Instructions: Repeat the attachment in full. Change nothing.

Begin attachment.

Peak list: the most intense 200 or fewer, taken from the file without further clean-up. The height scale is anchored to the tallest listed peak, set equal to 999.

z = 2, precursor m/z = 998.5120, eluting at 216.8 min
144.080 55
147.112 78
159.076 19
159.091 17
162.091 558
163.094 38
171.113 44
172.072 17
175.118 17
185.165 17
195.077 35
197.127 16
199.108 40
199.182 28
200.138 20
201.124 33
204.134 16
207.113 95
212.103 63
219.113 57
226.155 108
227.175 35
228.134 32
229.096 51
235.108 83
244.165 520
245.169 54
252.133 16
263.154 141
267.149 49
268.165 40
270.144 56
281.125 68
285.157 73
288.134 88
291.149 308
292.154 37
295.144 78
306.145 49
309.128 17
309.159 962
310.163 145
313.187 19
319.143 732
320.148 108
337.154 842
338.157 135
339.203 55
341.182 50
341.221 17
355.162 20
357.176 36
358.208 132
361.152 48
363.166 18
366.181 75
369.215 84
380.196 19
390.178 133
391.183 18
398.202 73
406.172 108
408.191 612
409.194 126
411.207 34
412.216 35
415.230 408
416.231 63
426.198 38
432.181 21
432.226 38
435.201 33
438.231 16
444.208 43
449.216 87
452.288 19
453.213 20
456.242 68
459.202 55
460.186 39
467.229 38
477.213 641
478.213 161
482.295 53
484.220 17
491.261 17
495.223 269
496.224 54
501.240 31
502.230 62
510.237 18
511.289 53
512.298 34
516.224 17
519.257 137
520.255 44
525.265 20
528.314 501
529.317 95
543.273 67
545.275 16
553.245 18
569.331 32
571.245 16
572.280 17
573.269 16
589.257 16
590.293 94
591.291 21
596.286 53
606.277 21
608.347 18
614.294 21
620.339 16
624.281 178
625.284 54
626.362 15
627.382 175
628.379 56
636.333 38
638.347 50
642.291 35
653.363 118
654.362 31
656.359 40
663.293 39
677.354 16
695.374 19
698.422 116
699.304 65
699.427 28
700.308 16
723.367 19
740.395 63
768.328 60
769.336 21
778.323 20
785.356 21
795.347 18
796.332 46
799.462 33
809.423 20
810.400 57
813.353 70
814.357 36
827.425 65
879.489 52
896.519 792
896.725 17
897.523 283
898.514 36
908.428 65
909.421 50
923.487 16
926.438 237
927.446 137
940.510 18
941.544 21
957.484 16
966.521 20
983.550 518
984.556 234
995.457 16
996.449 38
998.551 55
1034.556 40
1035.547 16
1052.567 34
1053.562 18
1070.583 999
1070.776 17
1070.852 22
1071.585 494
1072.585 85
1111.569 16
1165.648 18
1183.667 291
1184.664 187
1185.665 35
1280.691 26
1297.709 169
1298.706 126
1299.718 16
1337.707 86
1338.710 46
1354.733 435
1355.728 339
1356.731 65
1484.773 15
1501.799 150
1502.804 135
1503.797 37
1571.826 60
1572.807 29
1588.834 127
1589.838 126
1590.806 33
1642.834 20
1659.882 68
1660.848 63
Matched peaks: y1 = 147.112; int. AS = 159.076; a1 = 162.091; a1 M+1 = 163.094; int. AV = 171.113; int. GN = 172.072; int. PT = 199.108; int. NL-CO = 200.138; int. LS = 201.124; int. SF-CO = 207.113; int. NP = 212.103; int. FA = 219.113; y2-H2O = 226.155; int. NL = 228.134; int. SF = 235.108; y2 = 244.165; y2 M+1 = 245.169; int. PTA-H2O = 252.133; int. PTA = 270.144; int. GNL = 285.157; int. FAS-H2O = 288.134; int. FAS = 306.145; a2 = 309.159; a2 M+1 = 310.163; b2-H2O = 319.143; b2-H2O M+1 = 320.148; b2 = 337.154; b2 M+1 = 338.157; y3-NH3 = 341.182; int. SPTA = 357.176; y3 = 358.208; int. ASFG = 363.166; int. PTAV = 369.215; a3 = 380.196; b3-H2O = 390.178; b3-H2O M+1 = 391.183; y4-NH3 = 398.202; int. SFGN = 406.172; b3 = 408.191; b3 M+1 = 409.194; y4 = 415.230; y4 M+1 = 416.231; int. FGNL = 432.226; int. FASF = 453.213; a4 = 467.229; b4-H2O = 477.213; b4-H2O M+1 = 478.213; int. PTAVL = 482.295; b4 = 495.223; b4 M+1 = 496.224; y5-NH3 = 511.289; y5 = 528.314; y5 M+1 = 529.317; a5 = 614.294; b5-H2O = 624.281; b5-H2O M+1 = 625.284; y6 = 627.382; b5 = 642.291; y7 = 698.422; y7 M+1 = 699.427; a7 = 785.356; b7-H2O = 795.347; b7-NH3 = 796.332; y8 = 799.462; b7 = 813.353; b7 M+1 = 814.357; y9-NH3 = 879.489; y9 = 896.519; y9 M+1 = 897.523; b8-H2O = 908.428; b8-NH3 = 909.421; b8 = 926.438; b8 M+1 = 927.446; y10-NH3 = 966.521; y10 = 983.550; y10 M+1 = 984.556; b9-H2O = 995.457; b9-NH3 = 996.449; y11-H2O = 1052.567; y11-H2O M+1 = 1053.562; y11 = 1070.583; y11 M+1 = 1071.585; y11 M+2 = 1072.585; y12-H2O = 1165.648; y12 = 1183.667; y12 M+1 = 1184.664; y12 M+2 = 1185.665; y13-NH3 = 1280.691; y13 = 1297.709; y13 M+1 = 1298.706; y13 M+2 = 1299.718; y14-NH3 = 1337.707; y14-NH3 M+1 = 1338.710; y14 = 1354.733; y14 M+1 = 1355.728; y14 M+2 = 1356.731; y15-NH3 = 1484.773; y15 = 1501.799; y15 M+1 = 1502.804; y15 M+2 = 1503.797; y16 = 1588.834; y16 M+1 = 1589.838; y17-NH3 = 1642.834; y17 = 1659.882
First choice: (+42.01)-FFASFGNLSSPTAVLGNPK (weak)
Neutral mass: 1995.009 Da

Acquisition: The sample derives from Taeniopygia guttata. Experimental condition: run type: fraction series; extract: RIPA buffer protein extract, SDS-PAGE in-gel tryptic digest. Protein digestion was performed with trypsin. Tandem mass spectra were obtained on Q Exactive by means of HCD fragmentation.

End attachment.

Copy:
Peak list: the most intense 200 or fewer, taken from the file without further clean-up. The height scale is anchored to the tallest listed peak, set equal to 999.

z = 2, precursor m/z = 998.5120, eluting at 216.8 min
144.080 55
147.112 78
159.076 19
159.091 17
162.091 558
163.094 38
171.113 44
172.072 17
175.118 17
185.165 17
195.077 35
197.127 16
199.108 40
199.182 28
200.138 20
201.124 33
204.134 16
207.113 95
212.103 63
219.113 57
226.155 108
227.175 35
228.134 32
229.096 51
235.108 83
244.165 520
245.169 54
252.133 16
263.154 141
267.149 49
268.165 40
270.144 56
281.125 68
285.157 73
288.134 88
291.149 308
292.154 37
295.144 78
306.145 49
309.128 17
309.159 962
310.163 145
313.187 19
319.143 732
320.148 108
337.154 842
338.157 135
339.203 55
341.182 50
341.221 17
355.162 20
357.176 36
358.208 132
361.152 48
363.166 18
366.181 75
369.215 84
380.196 19
390.178 133
391.183 18
398.202 73
406.172 108
408.191 612
409.194 126
411.207 34
412.216 35
415.230 408
416.231 63
426.198 38
432.181 21
432.226 38
435.201 33
438.231 16
444.208 43
449.216 87
452.288 19
453.213 20
456.242 68
459.202 55
460.186 39
467.229 38
477.213 641
478.213 161
482.295 53
484.220 17
491.261 17
495.223 269
496.224 54
501.240 31
502.230 62
510.237 18
511.289 53
512.298 34
516.224 17
519.257 137
520.255 44
525.265 20
528.314 501
529.317 95
543.273 67
545.275 16
553.245 18
569.331 32
571.245 16
572.280 17
573.269 16
589.257 16
590.293 94
591.291 21
596.286 53
606.277 21
608.347 18
614.294 21
620.339 16
624.281 178
625.284 54
626.362 15
627.382 175
628.379 56
636.333 38
638.347 50
642.291 35
653.363 118
654.362 31
656.359 40
663.293 39
677.354 16
695.374 19
698.422 116
699.304 65
699.427 28
700.308 16
723.367 19
740.395 63
768.328 60
769.336 21
778.323 20
785.356 21
795.347 18
796.332 46
799.462 33
809.423 20
810.400 57
813.353 70
814.357 36
827.425 65
879.489 52
896.519 792
896.725 17
897.523 283
898.514 36
908.428 65
909.421 50
923.487 16
926.438 237
927.446 137
940.510 18
941.544 21
957.484 16
966.521 20
983.550 518
984.556 234
995.457 16
996.449 38
998.551 55
1034.556 40
1035.547 16
1052.567 34
1053.562 18
1070.583 999
1070.776 17
1070.852 22
1071.585 494
1072.585 85
1111.569 16
1165.648 18
1183.667 291
1184.664 187
1185.665 35
1280.691 26
1297.709 169
1298.706 126
1299.718 16
1337.707 86
1338.710 46
1354.733 435
1355.728 339
1356.731 65
1484.773 15
1501.799 150
1502.804 135
1503.797 37
1571.826 60
1572.807 29
1588.834 127
1589.838 126
1590.806 33
1642.834 20
1659.882 68
1660.848 63
Matched peaks: y1 = 147.112; int. AS = 159.076; a1 = 162.091; a1 M+1 = 163.094; int. AV = 171.113; int. GN = 172.072; int. PT = 199.108; int. NL-CO = 200.138; int. LS = 201.124; int. SF-CO = 207.113; int. NP = 212.103; int. FA = 219.113; y2-H2O = 226.155; int. NL = 228.134; int. SF = 235.108; y2 = 244.165; y2 M+1 = 245.169; int. PTA-H2O = 252.133; int. PTA = 270.144; int. GNL = 285.157; int. FAS-H2O = 288.134; int. FAS = 306.145; a2 = 309.159; a2 M+1 = 310.163; b2-H2O = 319.143; b2-H2O M+1 = 320.148; b2 = 337.154; b2 M+1 = 338.157; y3-NH3 = 341.182; int. SPTA = 357.176; y3 = 358.208; int. ASFG = 363.166; int. PTAV = 369.215; a3 = 380.196; b3-H2O = 390.178; b3-H2O M+1 = 391.183; y4-NH3 = 398.202; int. SFGN = 406.172; b3 = 408.191; b3 M+1 = 409.194; y4 = 415.230; y4 M+1 = 416.231; int. FGNL = 432.226; int. FASF = 453.213; a4 = 467.229; b4-H2O = 477.213; b4-H2O M+1 = 478.213; int. PTAVL = 482.295; b4 = 495.223; b4 M+1 = 496.224; y5-NH3 = 511.289; y5 = 528.314; y5 M+1 = 529.317; a5 = 614.294; b5-H2O = 624.281; b5-H2O M+1 = 625.284; y6 = 627.382; b5 = 642.291; y7 = 698.422; y7 M+1 = 699.427; a7 = 785.356; b7-H2O = 795.347; b7-NH3 = 796.332; y8 = 799.462; b7 = 813.353; b7 M+1 = 814.357; y9-NH3 = 879.489; y9 = 896.519; y9 M+1 = 897.523; b8-H2O = 908.428; b8-NH3 = 909.421; b8 = 926.438; b8 M+1 = 927.446; y10-NH3 = 966.521; y10 = 983.550; y10 M+1 = 984.556; b9-H2O = 995.457; b9-NH3 = 996.449; y11-H2O = 1052.567; y11-H2O M+1 = 1053.562; y11 = 1070.583; y11 M+1 = 1071.585; y11 M+2 = 1072.585; y12-H2O = 1165.648; y12 = 1183.667; y12 M+1 = 1184.664; y12 M+2 = 1185.665; y13-NH3 = 1280.691; y13 = 1297.709; y13 M+1 = 1298.706; y13 M+2 = 1299.718; y14-NH3 = 1337.707; y14-NH3 M+1 = 1338.710; y14 = 1354.733; y14 M+1 = 1355.728; y14 M+2 = 1356.731; y15-NH3 = 1484.773; y15 = 1501.799; y15 M+1 = 1502.804; y15 M+2 = 1503.797; y16 = 1588.834; y16 M+1 = 1589.838; y17-NH3 = 1642.834; y17 = 1659.882
First choice: (+42.01)-FFASFGNLSSPTAVLGNPK (weak)
Neutral mass: 1995.009 Da

Acquisition: The sample derives from Taeniopygia guttata. Experimental condition: run type: fraction series; extract: RIPA buffer protein extract, SDS-PAGE in-gel tryptic digest. Protein digestion was performed with trypsin. Tandem mass spectra were obtained on Q Exactive by means of HCD fragmentation.